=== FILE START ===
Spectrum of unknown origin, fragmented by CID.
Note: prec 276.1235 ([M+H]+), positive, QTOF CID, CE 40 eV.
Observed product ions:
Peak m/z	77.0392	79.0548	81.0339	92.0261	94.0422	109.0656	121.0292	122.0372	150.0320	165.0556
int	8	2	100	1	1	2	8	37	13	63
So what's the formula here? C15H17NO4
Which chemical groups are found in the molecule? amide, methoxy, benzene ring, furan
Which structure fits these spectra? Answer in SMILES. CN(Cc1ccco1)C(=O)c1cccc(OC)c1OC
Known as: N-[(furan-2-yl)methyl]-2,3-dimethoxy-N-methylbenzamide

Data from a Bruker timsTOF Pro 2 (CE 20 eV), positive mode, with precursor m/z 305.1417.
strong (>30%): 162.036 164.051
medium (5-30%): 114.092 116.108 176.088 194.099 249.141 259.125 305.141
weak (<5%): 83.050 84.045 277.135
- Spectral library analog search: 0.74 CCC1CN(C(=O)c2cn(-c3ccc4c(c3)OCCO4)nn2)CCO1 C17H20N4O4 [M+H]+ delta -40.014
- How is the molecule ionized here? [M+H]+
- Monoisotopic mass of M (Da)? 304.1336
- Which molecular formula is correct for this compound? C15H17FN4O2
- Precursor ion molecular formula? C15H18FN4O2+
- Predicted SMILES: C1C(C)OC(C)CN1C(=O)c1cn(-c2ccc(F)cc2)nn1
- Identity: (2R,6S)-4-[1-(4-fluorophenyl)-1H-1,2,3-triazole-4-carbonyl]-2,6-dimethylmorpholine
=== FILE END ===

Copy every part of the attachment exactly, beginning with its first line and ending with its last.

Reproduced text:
Spectrum of unknown origin, fragmented by CID.
Note: prec 276.1235 ([M+H]+), positive, QTOF CID, CE 40 eV.
Observed product ions:
Peak m/z	77.0392	79.0548	81.0339	92.0261	94.0422	109.0656	121.0292	122.0372	150.0320	165.0556
int	8	2	100	1	1	2	8	37	13	63
So what's the formula here? C15H17NO4
Which chemical groups are found in the molecule? amide, methoxy, benzene ring, furan
Which structure fits these spectra? Answer in SMILES. CN(Cc1ccco1)C(=O)c1cccc(OC)c1OC
Known as: N-[(furan-2-yl)methyl]-2,3-dimethoxy-N-methylbenzamide

Data from a Bruker timsTOF Pro 2 (CE 20 eV), positive mode, with precursor m/z 305.1417.
strong (>30%): 162.036 164.051
medium (5-30%): 114.092 116.108 176.088 194.099 249.141 259.125 305.141
weak (<5%): 83.050 84.045 277.135
- Spectral library analog search: 0.74 CCC1CN(C(=O)c2cn(-c3ccc4c(c3)OCCO4)nn2)CCO1 C17H20N4O4 [M+H]+ delta -40.014
- How is the molecule ionized here? [M+H]+
- Monoisotopic mass of M (Da)? 304.1336
- Which molecular formula is correct for this compound? C15H17FN4O2
- Precursor ion molecular formula? C15H18FN4O2+
- Predicted SMILES: C1C(C)OC(C)CN1C(=O)c1cn(-c2ccc(F)cc2)nn1
- Identity: (2R,6S)-4-[1-(4-fluorophenyl)-1H-1,2,3-triazole-4-carbonyl]-2,6-dimethylmorpholine